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Teen comedies are like a crapshoot, when they work they can be charming and funny, or even titillating and funny. When they don’t work, they induce far more groans than actual laughter. Let’s just say I LOVE YOU, BETH COOPER ($40) is a swing and a miss… and leave it at that. Based upon the novel by former THE SIMPSONS writer, Larry Doyle, I LOVE YOU, BETH COOPER certainly had potential, or at least it started out that way. I LOVE YOU, BETH COOPER begins with nerdy high school valedictorian, Denis Cooverman (Paul Rust), using his speech to the graduating class as a sounding board to say things about classmates that he has thought for years… but never had the courage to speak aloud. One of these big revelations is that he has been in love with cheerleader Beth Cooper (Hayden Panettiere). While Beth states that she found the admission sweet, her clichéd, older, psycho-military-type boyfriend would like nothing more than to pound Denis into a bloody pulp. The rest of the film follows the slapstick comic misadventures of Denis and Beth, not to mention assorted friends as they elude Beth’s boyfriend and his muscle-headed crew. The cast of I LOVE YOU, BETH COOPER also features Jack Carpenter, Lauren London, Lauren Storm, Shawn Roberts, Jared Keeso, Brendan Penny, Marie Avgeropoulos, Josh Emerson, Alan Ruck and Cynthia Stevenson.

20th Century Fox Home Entertainment has made I LOVE YOU, BETH COOPER available on Blu-ray Disc in a 1.85:1 aspect ratio presentation that has been encoded onto the disc with the AVC codec. I LOVE YOU, BETH COOPER features a highly pleasing 1080p presentation, which many may find more pleasing than the film itself. The picture is sharp and rather nicely defined. Additionally, there are good levels of dimensionality, texturing and fine details. Colors are rendered with warm, nicely saturated hues and attractive flesh tones. Blacks are accurate, while the whites are stable. Contrast is strong and shadow detail is all it needs to be for this type of undemanding material. The elements from which I LOVE YOU, BETH COOPER has been mastered appear virtually flawless. Film grain is fairly minimal, but the picture is never unduly digital in appearance.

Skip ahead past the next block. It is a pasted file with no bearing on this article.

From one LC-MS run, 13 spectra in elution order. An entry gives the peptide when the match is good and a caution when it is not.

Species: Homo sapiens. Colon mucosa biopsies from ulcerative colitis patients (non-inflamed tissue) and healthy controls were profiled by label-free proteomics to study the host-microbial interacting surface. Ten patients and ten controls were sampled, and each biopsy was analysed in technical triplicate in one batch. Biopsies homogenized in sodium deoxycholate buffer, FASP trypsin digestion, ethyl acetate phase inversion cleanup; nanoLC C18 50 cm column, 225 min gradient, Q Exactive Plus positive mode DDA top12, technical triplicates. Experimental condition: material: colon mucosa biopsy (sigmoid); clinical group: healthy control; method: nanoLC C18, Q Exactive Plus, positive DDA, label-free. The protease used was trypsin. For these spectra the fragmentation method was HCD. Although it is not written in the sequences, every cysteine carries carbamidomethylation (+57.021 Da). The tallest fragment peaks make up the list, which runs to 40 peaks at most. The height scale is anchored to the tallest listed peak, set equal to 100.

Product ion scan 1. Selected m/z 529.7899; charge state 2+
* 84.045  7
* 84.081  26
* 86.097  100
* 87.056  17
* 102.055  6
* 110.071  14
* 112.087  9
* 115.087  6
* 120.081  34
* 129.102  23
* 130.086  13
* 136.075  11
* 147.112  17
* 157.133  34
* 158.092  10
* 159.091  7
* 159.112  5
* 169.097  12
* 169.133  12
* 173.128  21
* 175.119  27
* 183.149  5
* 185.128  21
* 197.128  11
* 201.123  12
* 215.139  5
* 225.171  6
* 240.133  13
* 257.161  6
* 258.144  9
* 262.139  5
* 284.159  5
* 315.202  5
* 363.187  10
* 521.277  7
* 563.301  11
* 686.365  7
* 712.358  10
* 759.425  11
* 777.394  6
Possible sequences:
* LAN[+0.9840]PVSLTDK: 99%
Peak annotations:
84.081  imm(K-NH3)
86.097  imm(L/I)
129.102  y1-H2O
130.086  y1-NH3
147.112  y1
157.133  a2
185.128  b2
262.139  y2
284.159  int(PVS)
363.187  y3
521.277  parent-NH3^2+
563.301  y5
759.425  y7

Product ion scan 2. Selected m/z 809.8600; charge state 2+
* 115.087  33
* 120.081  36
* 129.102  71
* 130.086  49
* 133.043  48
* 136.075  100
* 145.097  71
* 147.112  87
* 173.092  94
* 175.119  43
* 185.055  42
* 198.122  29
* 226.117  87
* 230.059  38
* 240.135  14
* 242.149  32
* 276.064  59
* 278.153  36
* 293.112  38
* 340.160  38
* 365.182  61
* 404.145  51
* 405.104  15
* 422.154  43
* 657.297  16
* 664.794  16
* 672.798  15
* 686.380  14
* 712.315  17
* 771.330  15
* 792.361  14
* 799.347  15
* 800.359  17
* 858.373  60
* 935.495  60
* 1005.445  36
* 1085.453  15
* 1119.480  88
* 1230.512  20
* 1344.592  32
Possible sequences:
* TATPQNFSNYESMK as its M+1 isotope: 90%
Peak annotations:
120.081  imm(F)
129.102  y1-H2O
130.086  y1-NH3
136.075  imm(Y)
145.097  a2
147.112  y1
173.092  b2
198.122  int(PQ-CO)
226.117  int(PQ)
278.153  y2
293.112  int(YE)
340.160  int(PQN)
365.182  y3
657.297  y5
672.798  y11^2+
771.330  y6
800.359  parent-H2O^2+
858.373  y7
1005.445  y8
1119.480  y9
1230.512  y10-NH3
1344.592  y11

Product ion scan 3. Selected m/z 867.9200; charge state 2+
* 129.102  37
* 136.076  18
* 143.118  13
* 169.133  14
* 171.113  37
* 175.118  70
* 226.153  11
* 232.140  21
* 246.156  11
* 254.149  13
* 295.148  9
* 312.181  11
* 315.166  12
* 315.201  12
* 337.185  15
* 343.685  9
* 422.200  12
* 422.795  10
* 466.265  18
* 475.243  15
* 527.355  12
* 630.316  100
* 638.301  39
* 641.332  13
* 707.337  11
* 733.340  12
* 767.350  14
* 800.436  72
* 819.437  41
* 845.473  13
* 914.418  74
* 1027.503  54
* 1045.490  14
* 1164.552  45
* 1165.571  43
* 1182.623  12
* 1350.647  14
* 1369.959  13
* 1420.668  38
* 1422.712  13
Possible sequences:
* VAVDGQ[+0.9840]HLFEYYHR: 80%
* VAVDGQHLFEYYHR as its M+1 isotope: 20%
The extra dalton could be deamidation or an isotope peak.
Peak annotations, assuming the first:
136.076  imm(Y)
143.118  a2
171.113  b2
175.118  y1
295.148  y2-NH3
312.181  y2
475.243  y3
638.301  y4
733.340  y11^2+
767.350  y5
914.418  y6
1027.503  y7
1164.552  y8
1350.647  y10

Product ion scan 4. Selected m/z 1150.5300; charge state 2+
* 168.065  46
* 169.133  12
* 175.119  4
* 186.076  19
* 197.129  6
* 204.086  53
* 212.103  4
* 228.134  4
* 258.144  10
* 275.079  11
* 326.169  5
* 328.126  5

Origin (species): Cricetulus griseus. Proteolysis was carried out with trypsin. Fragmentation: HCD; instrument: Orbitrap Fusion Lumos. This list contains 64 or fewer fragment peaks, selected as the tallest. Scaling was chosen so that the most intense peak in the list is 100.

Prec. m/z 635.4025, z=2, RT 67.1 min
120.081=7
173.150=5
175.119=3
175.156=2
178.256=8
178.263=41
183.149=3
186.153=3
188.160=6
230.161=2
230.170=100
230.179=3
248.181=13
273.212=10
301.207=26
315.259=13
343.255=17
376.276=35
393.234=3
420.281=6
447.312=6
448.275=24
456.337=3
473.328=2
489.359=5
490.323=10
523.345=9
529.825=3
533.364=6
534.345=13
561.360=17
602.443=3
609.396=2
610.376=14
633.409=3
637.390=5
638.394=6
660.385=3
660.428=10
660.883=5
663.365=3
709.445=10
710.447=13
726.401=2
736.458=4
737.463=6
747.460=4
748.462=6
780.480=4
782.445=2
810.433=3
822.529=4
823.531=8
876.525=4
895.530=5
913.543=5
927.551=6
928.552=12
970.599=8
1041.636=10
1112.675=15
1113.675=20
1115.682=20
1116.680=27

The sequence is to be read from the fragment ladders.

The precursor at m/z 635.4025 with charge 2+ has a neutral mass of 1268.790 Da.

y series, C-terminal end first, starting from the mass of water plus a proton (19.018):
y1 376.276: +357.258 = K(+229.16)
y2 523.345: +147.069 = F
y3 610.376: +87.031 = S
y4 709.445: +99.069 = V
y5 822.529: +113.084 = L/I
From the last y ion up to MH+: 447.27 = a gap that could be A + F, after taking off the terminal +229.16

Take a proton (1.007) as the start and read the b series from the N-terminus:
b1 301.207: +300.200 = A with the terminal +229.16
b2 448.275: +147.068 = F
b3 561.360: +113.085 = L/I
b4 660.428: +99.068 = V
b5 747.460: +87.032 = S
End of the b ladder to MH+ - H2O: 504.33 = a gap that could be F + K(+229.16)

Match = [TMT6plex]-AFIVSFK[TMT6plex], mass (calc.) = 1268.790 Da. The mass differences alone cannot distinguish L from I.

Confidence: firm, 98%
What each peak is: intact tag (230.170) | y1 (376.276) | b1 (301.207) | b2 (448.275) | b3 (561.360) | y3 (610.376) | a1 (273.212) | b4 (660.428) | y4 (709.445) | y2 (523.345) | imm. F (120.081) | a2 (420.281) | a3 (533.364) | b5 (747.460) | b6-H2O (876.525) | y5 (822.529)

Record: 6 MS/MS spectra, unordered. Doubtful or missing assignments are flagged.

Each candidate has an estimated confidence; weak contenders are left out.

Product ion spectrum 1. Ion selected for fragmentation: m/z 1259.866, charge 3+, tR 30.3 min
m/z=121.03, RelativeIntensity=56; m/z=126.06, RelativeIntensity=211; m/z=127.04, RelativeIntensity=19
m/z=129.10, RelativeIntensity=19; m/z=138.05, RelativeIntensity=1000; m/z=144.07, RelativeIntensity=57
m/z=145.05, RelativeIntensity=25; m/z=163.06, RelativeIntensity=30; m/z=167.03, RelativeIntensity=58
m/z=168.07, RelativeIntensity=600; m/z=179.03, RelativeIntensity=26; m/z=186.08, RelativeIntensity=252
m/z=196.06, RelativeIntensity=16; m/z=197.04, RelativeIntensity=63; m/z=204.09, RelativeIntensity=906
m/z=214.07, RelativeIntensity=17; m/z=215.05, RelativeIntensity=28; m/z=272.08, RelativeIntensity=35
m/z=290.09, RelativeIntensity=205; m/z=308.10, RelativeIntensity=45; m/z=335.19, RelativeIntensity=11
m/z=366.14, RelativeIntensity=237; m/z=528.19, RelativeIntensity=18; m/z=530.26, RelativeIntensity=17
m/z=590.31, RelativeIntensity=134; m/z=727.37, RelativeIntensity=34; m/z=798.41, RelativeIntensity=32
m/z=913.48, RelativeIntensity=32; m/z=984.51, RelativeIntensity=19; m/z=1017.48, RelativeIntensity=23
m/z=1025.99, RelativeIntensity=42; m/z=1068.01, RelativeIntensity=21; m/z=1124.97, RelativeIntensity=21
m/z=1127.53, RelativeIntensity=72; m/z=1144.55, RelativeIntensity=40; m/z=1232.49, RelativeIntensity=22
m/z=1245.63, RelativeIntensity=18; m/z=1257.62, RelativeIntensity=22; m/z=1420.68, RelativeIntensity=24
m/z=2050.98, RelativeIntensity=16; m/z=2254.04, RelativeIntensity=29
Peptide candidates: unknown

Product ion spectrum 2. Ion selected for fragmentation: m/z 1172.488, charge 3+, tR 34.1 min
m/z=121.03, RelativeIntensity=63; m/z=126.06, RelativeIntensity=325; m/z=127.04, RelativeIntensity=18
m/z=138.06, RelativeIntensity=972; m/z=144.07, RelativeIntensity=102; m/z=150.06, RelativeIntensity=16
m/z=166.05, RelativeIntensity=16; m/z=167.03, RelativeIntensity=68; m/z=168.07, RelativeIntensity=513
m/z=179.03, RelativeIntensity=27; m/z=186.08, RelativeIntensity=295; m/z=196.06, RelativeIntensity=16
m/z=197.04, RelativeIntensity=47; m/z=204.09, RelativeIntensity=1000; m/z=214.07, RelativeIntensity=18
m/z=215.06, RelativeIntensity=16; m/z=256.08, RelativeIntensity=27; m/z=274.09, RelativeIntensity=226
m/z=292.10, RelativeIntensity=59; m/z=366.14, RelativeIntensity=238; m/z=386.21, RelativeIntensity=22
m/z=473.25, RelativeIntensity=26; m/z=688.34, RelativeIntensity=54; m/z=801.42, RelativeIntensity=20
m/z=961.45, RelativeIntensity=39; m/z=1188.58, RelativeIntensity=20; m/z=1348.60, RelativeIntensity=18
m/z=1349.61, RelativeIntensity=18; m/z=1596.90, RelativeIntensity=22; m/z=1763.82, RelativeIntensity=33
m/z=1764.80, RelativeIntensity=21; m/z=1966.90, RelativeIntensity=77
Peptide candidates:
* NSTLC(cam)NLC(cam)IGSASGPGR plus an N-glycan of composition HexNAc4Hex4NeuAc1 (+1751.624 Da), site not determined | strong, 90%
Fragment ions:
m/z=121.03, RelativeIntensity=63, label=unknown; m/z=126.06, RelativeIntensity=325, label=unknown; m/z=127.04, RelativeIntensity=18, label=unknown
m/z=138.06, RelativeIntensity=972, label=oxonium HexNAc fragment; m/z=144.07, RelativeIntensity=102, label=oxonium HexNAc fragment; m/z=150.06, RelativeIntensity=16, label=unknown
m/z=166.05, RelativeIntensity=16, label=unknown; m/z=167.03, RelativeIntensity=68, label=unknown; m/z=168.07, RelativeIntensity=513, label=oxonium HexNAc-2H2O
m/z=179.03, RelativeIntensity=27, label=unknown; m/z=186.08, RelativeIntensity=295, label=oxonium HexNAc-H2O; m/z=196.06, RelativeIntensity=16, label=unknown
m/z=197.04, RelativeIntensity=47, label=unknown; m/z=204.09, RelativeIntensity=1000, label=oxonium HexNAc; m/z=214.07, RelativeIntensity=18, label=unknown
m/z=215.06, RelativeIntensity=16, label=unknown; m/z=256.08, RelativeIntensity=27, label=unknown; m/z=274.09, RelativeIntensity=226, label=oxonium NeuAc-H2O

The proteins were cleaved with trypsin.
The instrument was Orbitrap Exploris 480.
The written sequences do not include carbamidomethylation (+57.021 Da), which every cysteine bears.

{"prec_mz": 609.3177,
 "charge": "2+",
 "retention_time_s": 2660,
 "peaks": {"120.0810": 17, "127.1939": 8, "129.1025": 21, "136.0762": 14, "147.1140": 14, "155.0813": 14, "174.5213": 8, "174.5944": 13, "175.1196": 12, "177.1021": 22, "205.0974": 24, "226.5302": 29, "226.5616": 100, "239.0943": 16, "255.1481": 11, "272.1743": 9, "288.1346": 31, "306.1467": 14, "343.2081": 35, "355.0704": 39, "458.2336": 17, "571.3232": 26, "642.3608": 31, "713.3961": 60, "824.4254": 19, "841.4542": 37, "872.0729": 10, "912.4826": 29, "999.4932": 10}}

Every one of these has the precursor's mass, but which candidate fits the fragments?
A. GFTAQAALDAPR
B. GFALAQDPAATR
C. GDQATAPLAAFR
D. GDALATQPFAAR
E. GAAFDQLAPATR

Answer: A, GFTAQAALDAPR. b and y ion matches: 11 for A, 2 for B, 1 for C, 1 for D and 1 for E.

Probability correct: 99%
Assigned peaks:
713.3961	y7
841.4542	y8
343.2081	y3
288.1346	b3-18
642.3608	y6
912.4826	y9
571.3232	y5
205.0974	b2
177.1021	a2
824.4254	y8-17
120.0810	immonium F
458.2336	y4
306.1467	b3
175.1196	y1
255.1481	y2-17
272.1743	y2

I LOVE YOU, BETH COOPER is presented on Blu-ray Disc with a 5.1 channel DTS-HD Master Audio soundtrack. With the outlying channels engaging in a surprisingly active fashion during a few brief sequences I LOVE YOU, BETH COOPER features a better than expected comedy mix. Of course, during the quieter passages, I LOVE YOU, BETH COOPER reverts to the standard sound design of a dialogue driven comedy, with much of the sound being localized to the forward soundstage. Thanks to the lossless encode, fidelity is really quite strong, where the music is concerned. Additionally, sound effects are also enhanced during key moments. The bass channel thumps along nicely. Dialogue reproduction is natural and fully intelligible. French, Spanish and Portuguese Dolby Digital 5.1 channel tracks are also encoded onto the disc. Subtitles are available in English, Spanish, Cantonese and Portuguese.

Full motion video, animation and sound serve to enhance the disc's interactive menus. Through the menus, one has access to standard scene selection and set up features, as well as some extras. Featurettes and other programs include: I Love You, Larry Doyle (six minutes), We Are All Different, But That's A Good Thing (nine minutes), Peanut Butter Toast (three minutes), Fox Movie Channel: In Character With Paul Rust (three minutes) and Fox Movie Channel: In Character With Hayden Panetierre (three minutes). An Alternate Ending, Deleted Scenes and Bonus Trailers close out the extras.

I LOVE YOU, BETH COOPER isn’t the greatest teen comedy to come down the pike, but I am sure it has its admirers. This reviewer found the Blu-ray presentation more pleasing than the film itself.



I Love You, Beth Cooper [Blu-ray] (2009)


DVD & Blu-rayDisc reviews are Copyright © 2009 THE CINEMA LASER and may not be copied or reprinted without the written consent of the publisher.
THE CINEMA LASER is written, edited and published by Derek M. Germano.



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